Former B.C. children's watchdog sues province in pension dispute

The province's former children's watchdog is suing the B.C. government for breach of contract, saying it reneged on promised pension benefits.

Claim says province had a history of 'animosity' with Mary Ellen Turpel-Lafond

Mary Ellen Turpel-Lafond, B.C.'s former representative for children and youth, finished her 10-year stint in November. (CBC)

The province is being sued by its former children's watchdog for breach of contract who say the government reneged on promised pension benefits.

In a statement of claim, Mary Ellen Turpel-Lafond, said the government is motivated by "malice and bad faith" in the disagreement, which dogged her 10-year stint as children's watchdog.

The claim was filed on Friday and states that "[Turpel-Lafond] has suffered mental distress as a result of the [government's] conduct, entitling [Turpel-Lafond] to aggravated and punitive damages, as well as damages for bad faith conduct and damages for mental distress."

The claim states that the government broke a verbal agreement to provide Turpel-Lafond with 18 months worth of pension credits for each year of service. That agreement was extended when the government first offered her the position as an independent representative for children and youth in 2006. At the time, she was a provincial judge in Saskatchewan.

Verbal agreement

The statement of claim says that Turpel-Lafond broached the issue of salary, moving expenses and pension benefits even before she accepted the position.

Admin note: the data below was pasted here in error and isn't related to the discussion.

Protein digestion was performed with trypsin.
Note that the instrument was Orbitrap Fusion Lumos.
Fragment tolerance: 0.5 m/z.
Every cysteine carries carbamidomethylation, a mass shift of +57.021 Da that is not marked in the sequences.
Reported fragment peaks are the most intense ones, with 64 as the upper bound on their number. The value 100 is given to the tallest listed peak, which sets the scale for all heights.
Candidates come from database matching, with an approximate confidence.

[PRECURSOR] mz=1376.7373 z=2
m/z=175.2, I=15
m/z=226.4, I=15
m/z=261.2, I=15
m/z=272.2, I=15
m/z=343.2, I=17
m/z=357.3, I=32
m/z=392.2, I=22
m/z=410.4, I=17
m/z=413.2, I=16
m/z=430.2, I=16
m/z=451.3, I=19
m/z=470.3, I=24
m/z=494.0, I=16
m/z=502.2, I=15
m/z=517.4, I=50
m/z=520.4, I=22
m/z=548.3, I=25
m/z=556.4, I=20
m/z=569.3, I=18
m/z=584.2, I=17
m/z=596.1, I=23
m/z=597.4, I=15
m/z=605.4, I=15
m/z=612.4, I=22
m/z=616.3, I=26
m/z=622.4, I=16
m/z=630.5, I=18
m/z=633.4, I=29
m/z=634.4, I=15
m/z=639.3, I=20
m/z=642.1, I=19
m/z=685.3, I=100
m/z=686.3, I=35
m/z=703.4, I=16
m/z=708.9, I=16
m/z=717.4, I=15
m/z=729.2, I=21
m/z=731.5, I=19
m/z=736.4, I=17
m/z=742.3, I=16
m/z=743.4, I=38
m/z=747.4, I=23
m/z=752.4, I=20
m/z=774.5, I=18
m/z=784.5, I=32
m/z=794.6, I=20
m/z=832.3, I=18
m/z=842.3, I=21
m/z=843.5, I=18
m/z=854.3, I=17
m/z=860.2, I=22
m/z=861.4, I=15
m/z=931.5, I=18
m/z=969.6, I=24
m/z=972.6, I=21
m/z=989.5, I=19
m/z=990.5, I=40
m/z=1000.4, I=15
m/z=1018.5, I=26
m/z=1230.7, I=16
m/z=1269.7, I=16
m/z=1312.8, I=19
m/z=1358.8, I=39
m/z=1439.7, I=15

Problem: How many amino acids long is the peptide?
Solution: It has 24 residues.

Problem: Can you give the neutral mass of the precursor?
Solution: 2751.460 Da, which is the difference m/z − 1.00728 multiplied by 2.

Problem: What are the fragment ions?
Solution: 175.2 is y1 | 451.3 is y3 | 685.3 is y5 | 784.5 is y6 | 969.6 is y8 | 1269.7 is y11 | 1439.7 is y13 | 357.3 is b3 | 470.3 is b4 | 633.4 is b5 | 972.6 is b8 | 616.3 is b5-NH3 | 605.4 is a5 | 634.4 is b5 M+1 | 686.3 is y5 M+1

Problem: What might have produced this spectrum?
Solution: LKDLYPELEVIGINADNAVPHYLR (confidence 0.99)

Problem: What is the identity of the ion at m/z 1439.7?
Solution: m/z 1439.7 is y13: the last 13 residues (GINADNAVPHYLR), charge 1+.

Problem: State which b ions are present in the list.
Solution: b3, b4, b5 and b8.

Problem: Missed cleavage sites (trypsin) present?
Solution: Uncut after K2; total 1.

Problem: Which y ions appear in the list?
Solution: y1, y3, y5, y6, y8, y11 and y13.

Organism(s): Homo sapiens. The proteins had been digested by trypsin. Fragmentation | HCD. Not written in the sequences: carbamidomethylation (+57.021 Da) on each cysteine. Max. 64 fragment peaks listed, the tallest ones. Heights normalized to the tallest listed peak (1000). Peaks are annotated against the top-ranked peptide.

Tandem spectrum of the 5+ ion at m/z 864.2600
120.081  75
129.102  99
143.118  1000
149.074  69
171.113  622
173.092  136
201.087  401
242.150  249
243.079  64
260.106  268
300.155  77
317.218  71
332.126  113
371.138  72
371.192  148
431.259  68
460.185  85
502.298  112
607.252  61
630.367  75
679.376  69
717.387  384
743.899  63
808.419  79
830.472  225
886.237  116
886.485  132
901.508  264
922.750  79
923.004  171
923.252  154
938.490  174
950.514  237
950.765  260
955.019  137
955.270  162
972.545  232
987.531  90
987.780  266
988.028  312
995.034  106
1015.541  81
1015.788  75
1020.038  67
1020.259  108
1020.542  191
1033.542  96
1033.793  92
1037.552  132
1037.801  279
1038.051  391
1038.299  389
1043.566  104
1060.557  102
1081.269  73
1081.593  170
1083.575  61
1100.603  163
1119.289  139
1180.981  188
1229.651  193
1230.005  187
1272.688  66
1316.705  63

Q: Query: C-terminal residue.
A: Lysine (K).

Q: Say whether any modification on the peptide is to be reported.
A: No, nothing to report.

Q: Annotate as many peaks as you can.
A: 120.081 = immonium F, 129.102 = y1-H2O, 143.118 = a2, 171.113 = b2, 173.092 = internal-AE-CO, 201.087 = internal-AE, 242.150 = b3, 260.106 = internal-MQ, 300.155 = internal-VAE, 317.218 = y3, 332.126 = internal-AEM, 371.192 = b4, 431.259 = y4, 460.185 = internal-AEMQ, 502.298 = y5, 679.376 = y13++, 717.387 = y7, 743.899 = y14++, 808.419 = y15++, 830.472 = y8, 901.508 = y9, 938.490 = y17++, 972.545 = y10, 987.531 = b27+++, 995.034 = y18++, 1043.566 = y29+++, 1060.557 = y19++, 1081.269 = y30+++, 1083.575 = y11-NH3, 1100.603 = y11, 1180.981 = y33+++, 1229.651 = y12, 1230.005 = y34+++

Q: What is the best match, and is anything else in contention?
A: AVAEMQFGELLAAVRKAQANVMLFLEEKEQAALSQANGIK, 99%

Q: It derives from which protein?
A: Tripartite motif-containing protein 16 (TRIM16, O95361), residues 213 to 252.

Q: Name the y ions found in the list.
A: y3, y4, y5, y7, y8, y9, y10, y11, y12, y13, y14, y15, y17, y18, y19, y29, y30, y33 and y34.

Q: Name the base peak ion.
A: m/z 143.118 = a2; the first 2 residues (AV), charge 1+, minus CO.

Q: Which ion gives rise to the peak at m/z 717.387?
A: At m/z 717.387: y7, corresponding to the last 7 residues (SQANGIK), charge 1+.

The B.C. government responded with a verbal agreement. 

​At the time, Turpel-Lafond was a provincial judge in Saskatchewan. In order to accept the B.C. position, she was required to take a leave from her judicial duties, waiving her right to contribute to the judges pension plan.

But after her first year of service, Turpel-Lafond noted that pension statement did not reflect the entitlement promised by the government. The statement of claim says Turpel-Laford repeatedly raised the pension issue with the government but never received a written contract.

"Despite honouring its commitments to provide the same enhanced pension entitlement to other independent officers of the legislature, the government continues to fail to honour the same commitment to [Turpel-Lafond]." the claim said.

Turpel-Lafond's claim says she ''has or will ultimately suffer a loss of pension benefits as a result."

The government has 21 days to file a formal response but has yet to do so.

But, a statement released from the Ministry of Justice said the government has received the claim and will review it. The statement added that the the ministry won't comment because the matter is before the courts.

Term ended last year

Turpel, who finished her stint last November, has since returned to Saskatchewan and resumed her previous career as a provincial judge.

Her lawyer, Greg Anctil, said it's unusual for a high-profile position such as Turpel-Lafond's job to be offered without a written agreement. But, it's also not the first time the province has failed to provide a written employment contract, Anctil said.

He represented former auditor general John Doyle who sued for pension entitlements after leaving office.

"There should be written agreements," Anctil said. "But this isn't the first time the government has had a situation where promises were made — or allegedly made — and it wasn't subject to a formal written agreement."

The statement of claim says the province had a history of animosity with Turpel-Lafond. It says a deputy minister told her in 2015 that "the government would treat her as a 'member of the opposition.'"

The claim said the Minister of Children and Family Development Stephanie Cadieux refused to meet with her in the last 12 months in office.

None of the allegations have been proven in court.